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Wednesday, May 09, 2012, 09:10 am PT (12:10 pm ET)

HP exec: 'Apple may like to think they own silver, but they don't'

When asked about similarities between the design of HP's new Ultrabook and Apple's MacBook Air, an HP executive dismissed concerns that Apple could sue.

Stacy Wolff, vice president of Industrial Design at Hewlett-Packard, did admit that there are similarities between his company's new Envy Spectre XT laptop and Apple's MacBook Air. But according to Engadget, he said that's more due to the way technology has developed than Apple driving design in the industry.

"Apple may like to think they own silver, but they don't," Wolff said. "In no way did HP try to mimic Apple. In life there are a lot of similarities."

Speaking at the Global Influencer Summit in Shanghai, China, Wolff highlighted what he feels are some key differences between the Spectre XT and the MacBook Air. He noted that HP's new Ultrabook is rubber-coated at the bottom, and it is made of magnesium, compared to Apple's use of CNC aluminum.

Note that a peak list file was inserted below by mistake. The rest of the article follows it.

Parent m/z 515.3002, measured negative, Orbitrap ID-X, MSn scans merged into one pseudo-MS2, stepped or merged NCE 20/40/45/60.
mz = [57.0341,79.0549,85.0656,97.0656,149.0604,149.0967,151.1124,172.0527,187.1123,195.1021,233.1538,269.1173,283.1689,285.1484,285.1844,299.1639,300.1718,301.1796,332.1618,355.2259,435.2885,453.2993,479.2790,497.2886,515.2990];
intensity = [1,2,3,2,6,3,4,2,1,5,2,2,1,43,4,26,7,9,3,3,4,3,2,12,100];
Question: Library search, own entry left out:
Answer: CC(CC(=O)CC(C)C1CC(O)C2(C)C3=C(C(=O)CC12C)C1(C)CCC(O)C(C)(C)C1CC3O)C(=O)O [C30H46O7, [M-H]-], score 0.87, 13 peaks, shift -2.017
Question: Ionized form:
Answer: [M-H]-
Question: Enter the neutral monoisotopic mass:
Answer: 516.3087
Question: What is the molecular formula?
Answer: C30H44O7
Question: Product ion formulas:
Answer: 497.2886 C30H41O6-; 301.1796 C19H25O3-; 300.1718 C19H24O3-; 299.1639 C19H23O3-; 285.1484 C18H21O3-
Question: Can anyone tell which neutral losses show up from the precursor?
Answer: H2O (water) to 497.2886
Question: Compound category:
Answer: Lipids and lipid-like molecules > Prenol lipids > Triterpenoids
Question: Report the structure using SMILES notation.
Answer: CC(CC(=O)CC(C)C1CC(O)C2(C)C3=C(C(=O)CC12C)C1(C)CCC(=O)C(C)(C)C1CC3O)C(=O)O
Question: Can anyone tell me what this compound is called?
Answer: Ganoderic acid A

He also highlighted a brush pattern on the Spectre XT that isn't found on the MacBook Air. And HP's Spectre line also includes dedicated Beats Audio processing, for higher quality sound.

"If you want to look at a macro level, there are a lot of similarities to everything in the market that's an Ultrabook today," he said. "It is not because those guys (Apple) did it first. It's just that's where the form factor is leading it."

Spectre XT


In April, it was said that Intel hopes to see shipments of as many as 30 million Ultrabooks this year. The company designed the Ultrabook specification for Windows PC makers after Apple found great success with its new MacBook Air.

Ultrabooks feature many of the same defining features as the MacBook Air: solid-state storage, instant-on capabilities, and super-thin design thanks to the lack of an optical drive.

Apple is expected to take design cues from its MacBook Air and bring them to the MacBook Pro lineup in the coming months. Apple's updated MacBook Pros will be powered by Intel's latest-generation Ivy Bridge processors, which began shipping in April.